This course will be updated or discontinued on or before Sunday, February 11, 2024
CEUFast, Inc. is accredited as a provider of nursing continuing professional development by the American Nurses Credentialing Center's Commission on Accreditation. ANCC Provider number #P0274.
≥90% of participants identify and appropriately respond to sexual harassment in the workplace.
After completing this continuing education course, the participant will be able to meet the following objectives:
Identify behaviors that might be considered sexual harassment.
Discuss the CA statutes related to Sexual Harassment.
Discuss an Anti-Harassment Policy.
Discuss limited confidentiality of the complaint process.
Discuss victims’ resources.
CEUFast Inc. and the course planners for this educational activity do not have any relevant financial relationship(s) to disclose with ineligible companies whose primary business is producing, marketing, selling, re-selling, or distributing healthcare products used by or on patients.
Sexual Harassment Prevention, California SB 1343 | One-hour
Nursing Assistants from California, only. You must read the material on this page before you can take the test. The California Department of Public Health, Training Program Review Unit has determined that is the only way to prove that you actually spent the time to read the course. Less
Sexual harassment is a universal, prevalent, destructive, and sometimes tolerated occurrence in all occupations. Instances occur daily in business, education, industry, the military, medicine, and religious organizations (Ross et al., 2020). The harasser can be a direct supervisor, a supervisor in another area, a co-worker, or someone outside the organization. Sexual harassment is a legal, safety, ethical, and social issue. Zero tolerance is expected, and incidents are subject to swift disciplinary action without retaliation.
The American Nurses Association, National Academies of Sciences, Engineering, and Medicine and the National Institutes of Health are three organizations that endorse a harassment-free workplace and recommend education on prevention (ANA, 2020).
The California (CA) State regulations define sexual harassment as:
Unwanted sexual advances
Visual, verbal or physical conduct of a sexual nature (CDFHD), 2020)
This definition includes many forms of offensive behavior and gender-based harassment of a person of the same sex as the harasser. The following is a partial list of prohibited behavior:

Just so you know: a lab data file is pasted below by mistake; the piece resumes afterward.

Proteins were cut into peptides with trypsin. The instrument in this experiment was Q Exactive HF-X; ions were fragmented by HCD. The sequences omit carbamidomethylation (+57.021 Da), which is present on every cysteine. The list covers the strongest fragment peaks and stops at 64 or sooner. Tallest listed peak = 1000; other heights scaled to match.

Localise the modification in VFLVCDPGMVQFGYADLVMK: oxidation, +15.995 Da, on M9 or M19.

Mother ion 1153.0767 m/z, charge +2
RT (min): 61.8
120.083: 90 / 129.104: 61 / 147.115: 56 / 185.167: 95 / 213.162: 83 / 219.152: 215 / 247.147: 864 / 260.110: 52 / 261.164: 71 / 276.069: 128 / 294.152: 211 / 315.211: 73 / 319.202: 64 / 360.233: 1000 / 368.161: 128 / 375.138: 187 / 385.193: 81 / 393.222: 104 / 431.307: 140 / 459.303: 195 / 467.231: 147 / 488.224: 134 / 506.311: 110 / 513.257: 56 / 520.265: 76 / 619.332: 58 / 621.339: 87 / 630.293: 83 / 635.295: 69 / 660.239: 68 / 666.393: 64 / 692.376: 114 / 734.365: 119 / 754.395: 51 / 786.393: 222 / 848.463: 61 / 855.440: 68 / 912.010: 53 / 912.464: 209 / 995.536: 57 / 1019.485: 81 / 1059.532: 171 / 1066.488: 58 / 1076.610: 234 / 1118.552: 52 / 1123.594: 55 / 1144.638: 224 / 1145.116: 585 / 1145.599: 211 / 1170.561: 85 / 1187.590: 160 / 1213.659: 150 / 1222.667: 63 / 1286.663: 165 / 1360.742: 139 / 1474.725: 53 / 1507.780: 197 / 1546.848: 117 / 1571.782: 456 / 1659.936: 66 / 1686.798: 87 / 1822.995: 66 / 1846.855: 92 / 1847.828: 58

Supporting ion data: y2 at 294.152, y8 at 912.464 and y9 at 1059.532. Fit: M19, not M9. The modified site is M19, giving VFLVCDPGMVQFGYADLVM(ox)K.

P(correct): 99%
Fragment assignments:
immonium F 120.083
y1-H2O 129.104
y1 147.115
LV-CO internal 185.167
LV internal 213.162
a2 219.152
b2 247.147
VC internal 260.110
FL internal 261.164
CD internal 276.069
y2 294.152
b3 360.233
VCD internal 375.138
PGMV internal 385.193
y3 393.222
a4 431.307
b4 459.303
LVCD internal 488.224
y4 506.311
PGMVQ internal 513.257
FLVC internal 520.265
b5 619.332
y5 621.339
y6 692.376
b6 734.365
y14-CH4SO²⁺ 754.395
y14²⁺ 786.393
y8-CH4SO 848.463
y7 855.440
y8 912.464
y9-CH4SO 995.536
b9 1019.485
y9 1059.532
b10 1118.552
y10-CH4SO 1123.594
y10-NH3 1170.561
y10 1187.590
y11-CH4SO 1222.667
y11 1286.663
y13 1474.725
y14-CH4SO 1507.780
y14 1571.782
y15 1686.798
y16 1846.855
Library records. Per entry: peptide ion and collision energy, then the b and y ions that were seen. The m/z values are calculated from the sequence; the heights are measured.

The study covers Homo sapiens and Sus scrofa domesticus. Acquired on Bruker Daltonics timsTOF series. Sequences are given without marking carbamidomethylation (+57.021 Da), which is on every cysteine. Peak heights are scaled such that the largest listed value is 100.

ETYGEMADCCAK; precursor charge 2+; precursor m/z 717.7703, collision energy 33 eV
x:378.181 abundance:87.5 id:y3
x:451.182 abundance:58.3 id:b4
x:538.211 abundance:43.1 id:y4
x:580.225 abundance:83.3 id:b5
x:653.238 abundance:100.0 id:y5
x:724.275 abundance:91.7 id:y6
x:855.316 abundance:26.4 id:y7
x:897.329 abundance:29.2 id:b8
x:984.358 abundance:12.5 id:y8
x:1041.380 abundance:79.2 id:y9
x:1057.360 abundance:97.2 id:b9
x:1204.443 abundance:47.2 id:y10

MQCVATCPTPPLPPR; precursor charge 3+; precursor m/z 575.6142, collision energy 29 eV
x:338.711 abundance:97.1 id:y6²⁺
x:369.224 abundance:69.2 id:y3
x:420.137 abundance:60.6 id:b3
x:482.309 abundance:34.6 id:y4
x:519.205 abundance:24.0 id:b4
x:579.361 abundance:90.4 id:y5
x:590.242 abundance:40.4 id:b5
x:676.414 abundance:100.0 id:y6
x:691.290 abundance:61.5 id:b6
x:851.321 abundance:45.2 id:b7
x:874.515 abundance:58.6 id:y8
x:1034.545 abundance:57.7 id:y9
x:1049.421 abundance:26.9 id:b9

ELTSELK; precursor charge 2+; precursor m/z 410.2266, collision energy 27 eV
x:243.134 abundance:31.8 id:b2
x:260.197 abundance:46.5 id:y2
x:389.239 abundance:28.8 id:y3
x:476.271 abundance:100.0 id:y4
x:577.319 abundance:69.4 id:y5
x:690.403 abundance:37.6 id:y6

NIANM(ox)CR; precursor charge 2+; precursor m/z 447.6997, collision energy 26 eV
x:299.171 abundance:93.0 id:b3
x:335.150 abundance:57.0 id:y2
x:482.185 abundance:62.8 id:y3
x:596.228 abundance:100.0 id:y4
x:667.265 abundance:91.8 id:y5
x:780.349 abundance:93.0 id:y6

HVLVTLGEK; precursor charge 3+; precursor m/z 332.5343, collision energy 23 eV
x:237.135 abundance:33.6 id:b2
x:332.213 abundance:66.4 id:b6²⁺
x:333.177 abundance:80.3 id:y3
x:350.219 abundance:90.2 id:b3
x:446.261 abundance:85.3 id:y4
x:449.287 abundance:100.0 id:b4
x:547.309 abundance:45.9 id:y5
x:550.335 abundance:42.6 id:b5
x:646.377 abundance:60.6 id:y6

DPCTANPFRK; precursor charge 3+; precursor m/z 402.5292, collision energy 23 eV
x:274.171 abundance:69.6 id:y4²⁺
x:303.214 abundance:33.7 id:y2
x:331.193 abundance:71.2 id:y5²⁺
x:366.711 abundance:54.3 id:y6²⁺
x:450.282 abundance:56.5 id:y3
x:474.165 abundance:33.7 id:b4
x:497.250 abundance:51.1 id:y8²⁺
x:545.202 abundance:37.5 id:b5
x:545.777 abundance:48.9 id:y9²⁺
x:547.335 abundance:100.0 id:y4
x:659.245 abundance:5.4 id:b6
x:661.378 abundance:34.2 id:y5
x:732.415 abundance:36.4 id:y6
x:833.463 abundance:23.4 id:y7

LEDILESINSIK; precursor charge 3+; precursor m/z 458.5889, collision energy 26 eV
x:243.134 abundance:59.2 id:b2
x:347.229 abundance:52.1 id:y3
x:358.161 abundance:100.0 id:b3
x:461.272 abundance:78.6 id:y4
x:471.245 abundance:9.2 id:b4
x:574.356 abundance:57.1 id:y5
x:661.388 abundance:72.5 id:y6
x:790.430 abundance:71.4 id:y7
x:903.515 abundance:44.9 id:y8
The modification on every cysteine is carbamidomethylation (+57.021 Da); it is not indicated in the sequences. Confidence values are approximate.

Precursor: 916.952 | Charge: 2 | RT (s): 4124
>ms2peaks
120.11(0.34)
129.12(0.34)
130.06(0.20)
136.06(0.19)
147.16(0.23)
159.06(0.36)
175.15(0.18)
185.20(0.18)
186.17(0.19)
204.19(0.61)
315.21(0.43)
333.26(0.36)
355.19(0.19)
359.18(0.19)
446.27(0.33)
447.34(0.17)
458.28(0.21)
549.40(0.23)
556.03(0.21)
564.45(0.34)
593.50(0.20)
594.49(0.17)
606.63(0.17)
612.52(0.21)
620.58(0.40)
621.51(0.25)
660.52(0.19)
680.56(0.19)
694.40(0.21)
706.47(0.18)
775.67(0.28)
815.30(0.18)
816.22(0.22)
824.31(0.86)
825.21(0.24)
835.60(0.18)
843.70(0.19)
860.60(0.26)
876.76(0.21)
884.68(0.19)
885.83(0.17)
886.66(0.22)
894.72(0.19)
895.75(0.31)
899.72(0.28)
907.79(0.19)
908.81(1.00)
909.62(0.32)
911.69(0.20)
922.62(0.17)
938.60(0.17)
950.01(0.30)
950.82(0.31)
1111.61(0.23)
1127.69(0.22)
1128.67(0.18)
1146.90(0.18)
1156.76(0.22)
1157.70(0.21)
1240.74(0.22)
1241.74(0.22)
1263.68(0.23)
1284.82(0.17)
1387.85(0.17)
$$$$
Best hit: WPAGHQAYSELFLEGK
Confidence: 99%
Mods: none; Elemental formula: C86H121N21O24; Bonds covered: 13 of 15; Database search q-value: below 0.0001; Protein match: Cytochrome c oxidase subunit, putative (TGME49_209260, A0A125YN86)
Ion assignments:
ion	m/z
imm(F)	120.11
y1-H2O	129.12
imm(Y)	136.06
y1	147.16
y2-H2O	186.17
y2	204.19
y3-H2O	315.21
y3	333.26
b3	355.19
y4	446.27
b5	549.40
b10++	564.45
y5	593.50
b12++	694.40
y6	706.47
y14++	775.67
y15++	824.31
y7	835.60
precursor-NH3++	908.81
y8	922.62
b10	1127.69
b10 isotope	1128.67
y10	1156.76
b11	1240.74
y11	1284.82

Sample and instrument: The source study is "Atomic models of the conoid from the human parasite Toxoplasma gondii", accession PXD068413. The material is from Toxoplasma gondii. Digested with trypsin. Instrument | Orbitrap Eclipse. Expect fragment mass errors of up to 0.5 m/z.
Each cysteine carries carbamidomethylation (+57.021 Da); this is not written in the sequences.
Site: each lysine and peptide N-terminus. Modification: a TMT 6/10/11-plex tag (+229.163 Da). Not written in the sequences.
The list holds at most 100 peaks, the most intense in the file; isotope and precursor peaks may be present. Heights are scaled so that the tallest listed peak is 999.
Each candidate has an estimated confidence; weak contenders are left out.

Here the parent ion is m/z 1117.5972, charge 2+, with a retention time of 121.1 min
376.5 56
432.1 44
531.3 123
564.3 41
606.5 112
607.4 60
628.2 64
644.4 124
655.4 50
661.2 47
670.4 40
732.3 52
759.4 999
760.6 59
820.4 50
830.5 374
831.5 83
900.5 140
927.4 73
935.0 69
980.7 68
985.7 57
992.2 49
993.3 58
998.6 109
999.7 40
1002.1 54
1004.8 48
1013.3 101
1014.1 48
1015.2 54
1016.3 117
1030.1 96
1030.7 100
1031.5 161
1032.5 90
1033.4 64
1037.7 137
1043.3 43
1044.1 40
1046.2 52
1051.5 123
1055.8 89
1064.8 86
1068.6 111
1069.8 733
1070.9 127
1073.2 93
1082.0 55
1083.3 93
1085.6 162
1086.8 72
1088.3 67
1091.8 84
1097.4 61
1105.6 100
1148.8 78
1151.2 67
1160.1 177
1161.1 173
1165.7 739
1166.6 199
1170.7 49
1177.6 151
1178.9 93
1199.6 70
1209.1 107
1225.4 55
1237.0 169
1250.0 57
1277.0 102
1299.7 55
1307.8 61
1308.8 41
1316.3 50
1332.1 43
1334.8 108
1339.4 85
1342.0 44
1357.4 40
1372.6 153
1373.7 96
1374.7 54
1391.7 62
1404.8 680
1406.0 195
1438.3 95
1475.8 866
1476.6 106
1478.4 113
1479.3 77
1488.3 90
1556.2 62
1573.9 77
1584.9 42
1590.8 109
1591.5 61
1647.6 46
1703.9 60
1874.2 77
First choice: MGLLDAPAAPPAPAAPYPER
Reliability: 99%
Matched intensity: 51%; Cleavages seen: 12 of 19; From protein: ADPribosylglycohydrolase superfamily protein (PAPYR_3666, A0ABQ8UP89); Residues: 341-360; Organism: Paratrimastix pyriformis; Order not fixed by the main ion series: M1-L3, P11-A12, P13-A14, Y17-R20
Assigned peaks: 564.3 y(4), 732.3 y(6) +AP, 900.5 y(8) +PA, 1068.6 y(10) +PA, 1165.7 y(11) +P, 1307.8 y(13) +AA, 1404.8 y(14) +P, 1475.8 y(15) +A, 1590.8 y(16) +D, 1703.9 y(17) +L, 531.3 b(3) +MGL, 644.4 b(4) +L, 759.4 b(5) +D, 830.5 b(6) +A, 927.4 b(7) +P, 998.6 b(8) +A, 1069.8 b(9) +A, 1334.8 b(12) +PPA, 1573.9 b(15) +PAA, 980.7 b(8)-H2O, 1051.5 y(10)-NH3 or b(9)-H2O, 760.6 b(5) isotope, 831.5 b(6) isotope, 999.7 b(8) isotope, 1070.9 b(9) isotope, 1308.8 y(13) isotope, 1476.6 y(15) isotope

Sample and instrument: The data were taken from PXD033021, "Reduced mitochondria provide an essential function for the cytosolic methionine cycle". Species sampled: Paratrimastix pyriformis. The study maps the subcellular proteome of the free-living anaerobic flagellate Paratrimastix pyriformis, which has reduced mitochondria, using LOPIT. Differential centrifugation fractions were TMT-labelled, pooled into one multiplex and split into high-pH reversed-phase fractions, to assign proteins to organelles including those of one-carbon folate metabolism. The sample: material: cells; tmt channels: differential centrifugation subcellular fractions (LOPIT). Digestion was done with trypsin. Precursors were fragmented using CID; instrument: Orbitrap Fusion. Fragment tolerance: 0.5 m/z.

Visual conduct: leering, making sexual gestures, displaying sexually suggestive objects or pictures, cartoons, or posters.
Verbal conduct: making or using derogatory comments, epithets, slurs, and jokes. Verbal sexual abuse, graphic verbal commentaries about an individual's body, and sexually degrading words are used to describe an individual.
Physical conduct: touching, assault, impeding, or blocking movements and offering employment benefits in exchange for sexual favors.
Making or threatening retaliatory action after receiving a negative response to sexual advances (CDFHD), 2020) (CDFHD, 2020).
The harassment must be severe or pervasive to be unlawful. That means that it alters the conditions of your employment and creates an abusive work environment. A single act of harassment may be sufficiently severe to be unlawful (CDFHD, 2020).
The definition of abusive conduct is when an employer or employee in the workplace acts with malice that a reasonable person would find:
Unrelated to an employer's legitimate business interests (GC, 2020)
Abusive conduct may include:
Repeated infliction of verbal abuse, such as the use of derogatory remarks, insults, and epithets, verbal or physical conduct that a reasonable person would find threatening, intimidating, or humiliating
Gratuitous sabotage or undermining of a person's work performance (GC, 2020)
A single act shall not constitute abusive conduct unless especially severe and egregious.
Quid pro quo is a type of sexual harassment where a person in authority, such as a supervisor, conditions sexual favors in return for employment benefits (i.e., scheduling, performance appraisal, continued employment).
A legal case, Faragher v. The city of Boca Raton, provides the background for understanding the legal framework for quid pro quo. Beth Ann Faragher, a lifeguard, complained that her supervisors, Bill Terry and David Silverman, touched her inappropriately and made improper comments. For example, Faragher reported that Silverman had warned her to date him or clean the toilets for a year. Additionally, another female lifeguard, Nancy Ewanchew, complained to the City's Personnel Director, but the jeering did not stop after filing a complaint.